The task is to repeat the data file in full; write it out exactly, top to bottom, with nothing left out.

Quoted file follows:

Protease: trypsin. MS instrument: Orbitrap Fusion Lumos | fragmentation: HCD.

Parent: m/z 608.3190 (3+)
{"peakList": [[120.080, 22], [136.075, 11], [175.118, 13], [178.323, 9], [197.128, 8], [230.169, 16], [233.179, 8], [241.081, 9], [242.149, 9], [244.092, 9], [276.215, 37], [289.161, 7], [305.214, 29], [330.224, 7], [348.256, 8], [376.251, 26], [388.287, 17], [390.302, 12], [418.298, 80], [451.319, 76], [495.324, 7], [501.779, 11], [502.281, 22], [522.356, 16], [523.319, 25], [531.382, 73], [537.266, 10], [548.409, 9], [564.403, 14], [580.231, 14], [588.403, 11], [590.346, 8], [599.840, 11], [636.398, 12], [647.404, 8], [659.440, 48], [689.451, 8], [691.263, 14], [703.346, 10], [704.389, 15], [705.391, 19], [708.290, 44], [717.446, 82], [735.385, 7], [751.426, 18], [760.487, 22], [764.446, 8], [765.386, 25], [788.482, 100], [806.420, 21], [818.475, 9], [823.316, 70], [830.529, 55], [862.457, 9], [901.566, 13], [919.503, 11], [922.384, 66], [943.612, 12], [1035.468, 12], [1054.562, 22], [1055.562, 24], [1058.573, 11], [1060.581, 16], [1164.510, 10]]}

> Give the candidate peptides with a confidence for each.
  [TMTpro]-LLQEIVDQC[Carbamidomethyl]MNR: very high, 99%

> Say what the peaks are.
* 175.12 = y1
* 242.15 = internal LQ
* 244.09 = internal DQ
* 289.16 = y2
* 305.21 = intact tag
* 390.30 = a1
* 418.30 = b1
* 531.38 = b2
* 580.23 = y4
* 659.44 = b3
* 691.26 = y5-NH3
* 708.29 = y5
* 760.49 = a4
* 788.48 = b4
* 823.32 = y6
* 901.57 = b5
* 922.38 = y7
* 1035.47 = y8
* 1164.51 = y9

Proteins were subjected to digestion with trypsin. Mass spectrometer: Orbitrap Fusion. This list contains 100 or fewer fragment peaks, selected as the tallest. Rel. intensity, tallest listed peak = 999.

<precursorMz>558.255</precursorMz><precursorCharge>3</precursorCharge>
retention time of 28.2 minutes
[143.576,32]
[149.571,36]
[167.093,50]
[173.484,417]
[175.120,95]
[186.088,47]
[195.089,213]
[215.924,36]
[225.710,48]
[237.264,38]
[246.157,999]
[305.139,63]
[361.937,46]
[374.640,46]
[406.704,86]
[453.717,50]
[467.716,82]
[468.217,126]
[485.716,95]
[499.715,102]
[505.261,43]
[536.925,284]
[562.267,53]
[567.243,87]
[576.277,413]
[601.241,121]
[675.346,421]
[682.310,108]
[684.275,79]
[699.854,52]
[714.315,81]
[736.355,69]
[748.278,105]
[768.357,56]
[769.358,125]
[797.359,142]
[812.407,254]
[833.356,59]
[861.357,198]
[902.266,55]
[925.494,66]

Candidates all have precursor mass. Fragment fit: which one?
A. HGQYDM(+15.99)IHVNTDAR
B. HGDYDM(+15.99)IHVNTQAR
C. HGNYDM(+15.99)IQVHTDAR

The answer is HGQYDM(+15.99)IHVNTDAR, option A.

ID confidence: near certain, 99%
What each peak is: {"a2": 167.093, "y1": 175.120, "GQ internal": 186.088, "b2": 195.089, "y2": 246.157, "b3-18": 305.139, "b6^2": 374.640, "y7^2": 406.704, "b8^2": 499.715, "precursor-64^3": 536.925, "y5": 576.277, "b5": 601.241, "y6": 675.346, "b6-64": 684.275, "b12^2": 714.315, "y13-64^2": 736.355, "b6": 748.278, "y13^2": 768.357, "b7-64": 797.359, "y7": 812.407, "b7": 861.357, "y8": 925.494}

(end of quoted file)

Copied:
Protease: trypsin. MS instrument: Orbitrap Fusion Lumos | fragmentation: HCD.

Parent: m/z 608.3190 (3+)
{"peakList": [[120.080, 22], [136.075, 11], [175.118, 13], [178.323, 9], [197.128, 8], [230.169, 16], [233.179, 8], [241.081, 9], [242.149, 9], [244.092, 9], [276.215, 37], [289.161, 7], [305.214, 29], [330.224, 7], [348.256, 8], [376.251, 26], [388.287, 17], [390.302, 12], [418.298, 80], [451.319, 76], [495.324, 7], [501.779, 11], [502.281, 22], [522.356, 16], [523.319, 25], [531.382, 73], [537.266, 10], [548.409, 9], [564.403, 14], [580.231, 14], [588.403, 11], [590.346, 8], [599.840, 11], [636.398, 12], [647.404, 8], [659.440, 48], [689.451, 8], [691.263, 14], [703.346, 10], [704.389, 15], [705.391, 19], [708.290, 44], [717.446, 82], [735.385, 7], [751.426, 18], [760.487, 22], [764.446, 8], [765.386, 25], [788.482, 100], [806.420, 21], [818.475, 9], [823.316, 70], [830.529, 55], [862.457, 9], [901.566, 13], [919.503, 11], [922.384, 66], [943.612, 12], [1035.468, 12], [1054.562, 22], [1055.562, 24], [1058.573, 11], [1060.581, 16], [1164.510, 10]]}

> Give the candidate peptides with a confidence for each.
  [TMTpro]-LLQEIVDQC[Carbamidomethyl]MNR: very high, 99%

> Say what the peaks are.
* 175.12 = y1
* 242.15 = internal LQ
* 244.09 = internal DQ
* 289.16 = y2
* 305.21 = intact tag
* 390.30 = a1
* 418.30 = b1
* 531.38 = b2
* 580.23 = y4
* 659.44 = b3
* 691.26 = y5-NH3
* 708.29 = y5
* 760.49 = a4
* 788.48 = b4
* 823.32 = y6
* 901.57 = b5
* 922.38 = y7
* 1035.47 = y8
* 1164.51 = y9

Proteins were subjected to digestion with trypsin. Mass spectrometer: Orbitrap Fusion. This list contains 100 or fewer fragment peaks, selected as the tallest. Rel. intensity, tallest listed peak = 999.

<precursorMz>558.255</precursorMz><precursorCharge>3</precursorCharge>
retention time of 28.2 minutes
[143.576,32]
[149.571,36]
[167.093,50]
[173.484,417]
[175.120,95]
[186.088,47]
[195.089,213]
[215.924,36]
[225.710,48]
[237.264,38]
[246.157,999]
[305.139,63]
[361.937,46]
[374.640,46]
[406.704,86]
[453.717,50]
[467.716,82]
[468.217,126]
[485.716,95]
[499.715,102]
[505.261,43]
[536.925,284]
[562.267,53]
[567.243,87]
[576.277,413]
[601.241,121]
[675.346,421]
[682.310,108]
[684.275,79]
[699.854,52]
[714.315,81]
[736.355,69]
[748.278,105]
[768.357,56]
[769.358,125]
[797.359,142]
[812.407,254]
[833.356,59]
[861.357,198]
[902.266,55]
[925.494,66]

Candidates all have precursor mass. Fragment fit: which one?
A. HGQYDM(+15.99)IHVNTDAR
B. HGDYDM(+15.99)IHVNTQAR
C. HGNYDM(+15.99)IQVHTDAR

The answer is HGQYDM(+15.99)IHVNTDAR, option A.

ID confidence: near certain, 99%
What each peak is: {"a2": 167.093, "y1": 175.120, "GQ internal": 186.088, "b2": 195.089, "y2": 246.157, "b3-18": 305.139, "b6^2": 374.640, "y7^2": 406.704, "b8^2": 499.715, "precursor-64^3": 536.925, "y5": 576.277, "b5": 601.241, "y6": 675.346, "b6-64": 684.275, "b12^2": 714.315, "y13-64^2": 736.355, "b6": 748.278, "y13^2": 768.357, "b7-64": 797.359, "y7": 812.407, "b7": 861.357, "y8": 925.494}